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Where were you on 9/11?
Trisha and I were in our New York apartment watching the TODAY show, waiting for an author who had written a biography about Howard Hughes. Then the news broke that a plane had flown into one of the World Trade Center Towers. When the second plane hit, we realized it was a terror attack and in disbelief and bewilderment we joined many of our fellow New Yorkers who flooded onto the streets. Our shock turned to despair after we tried giving blood in Midtown later that morning, only to be told there was no need.
New York, a city whose trademark is a nonstop cacophony of noise, was eerily silent. We watched as hundreds of survivors, many covered with ash made the several miles walk to the Queensborough Bridge, a few blocks from where we lived. For hour that alone played out as a grim, almost post-apocalyptic march home.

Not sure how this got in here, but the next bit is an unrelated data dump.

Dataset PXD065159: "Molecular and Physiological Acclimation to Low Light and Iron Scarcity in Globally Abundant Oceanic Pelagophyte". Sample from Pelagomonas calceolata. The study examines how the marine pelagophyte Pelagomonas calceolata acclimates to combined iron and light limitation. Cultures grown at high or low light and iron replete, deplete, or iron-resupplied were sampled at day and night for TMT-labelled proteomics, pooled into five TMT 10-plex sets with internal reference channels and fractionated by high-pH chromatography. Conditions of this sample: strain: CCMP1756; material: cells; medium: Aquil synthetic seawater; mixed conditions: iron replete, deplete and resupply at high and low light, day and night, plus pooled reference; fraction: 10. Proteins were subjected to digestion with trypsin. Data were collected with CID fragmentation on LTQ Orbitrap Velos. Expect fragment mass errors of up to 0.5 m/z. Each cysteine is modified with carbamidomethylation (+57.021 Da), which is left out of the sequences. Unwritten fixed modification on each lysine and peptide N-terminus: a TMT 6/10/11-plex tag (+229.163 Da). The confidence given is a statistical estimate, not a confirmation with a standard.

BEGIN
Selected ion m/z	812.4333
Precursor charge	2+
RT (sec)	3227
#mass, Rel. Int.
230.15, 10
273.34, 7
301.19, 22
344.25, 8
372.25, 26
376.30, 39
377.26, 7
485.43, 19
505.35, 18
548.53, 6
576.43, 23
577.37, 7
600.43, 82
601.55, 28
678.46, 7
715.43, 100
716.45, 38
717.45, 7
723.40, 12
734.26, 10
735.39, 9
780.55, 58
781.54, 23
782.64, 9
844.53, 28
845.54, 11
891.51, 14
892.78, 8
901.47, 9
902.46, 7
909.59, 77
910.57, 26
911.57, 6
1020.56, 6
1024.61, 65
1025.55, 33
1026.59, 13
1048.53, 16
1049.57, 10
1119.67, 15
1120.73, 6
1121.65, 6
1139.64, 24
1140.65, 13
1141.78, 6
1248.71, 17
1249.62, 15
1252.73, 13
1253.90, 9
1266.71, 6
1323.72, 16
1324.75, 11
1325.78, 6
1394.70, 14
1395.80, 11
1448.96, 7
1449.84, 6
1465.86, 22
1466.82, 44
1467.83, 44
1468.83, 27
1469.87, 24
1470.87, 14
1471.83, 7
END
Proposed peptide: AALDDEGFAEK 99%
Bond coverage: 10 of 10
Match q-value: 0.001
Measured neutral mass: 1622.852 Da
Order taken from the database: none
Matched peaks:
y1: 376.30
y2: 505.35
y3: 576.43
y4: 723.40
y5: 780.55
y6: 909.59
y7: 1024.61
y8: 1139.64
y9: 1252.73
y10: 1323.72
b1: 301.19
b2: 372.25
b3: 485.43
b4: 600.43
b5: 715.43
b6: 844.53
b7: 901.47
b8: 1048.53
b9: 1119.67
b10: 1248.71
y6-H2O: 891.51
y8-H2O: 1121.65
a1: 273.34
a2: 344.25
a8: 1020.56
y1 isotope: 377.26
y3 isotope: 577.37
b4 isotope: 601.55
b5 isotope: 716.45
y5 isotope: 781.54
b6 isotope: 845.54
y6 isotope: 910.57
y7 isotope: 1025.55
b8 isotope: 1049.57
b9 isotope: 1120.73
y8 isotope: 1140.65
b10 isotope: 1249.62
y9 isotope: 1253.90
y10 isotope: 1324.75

9/11 was by far the single worst day in our 26 years of living in New York. But the few weeks that followed were the greatest ever. New Yorkers were united. Differences that had separated us were temporarily forgotten, we were all simply Americans. It was a unity forged from a great, shared tragedy. And everyone tried helping in any way they could. For us, that turned out eventually to be a book published two years later about how the FBI and CIA had missed the warning signs and had failed to prevent the attack.
As with our friends with whom we shared that singular experience, we can never forget, nor do we want to.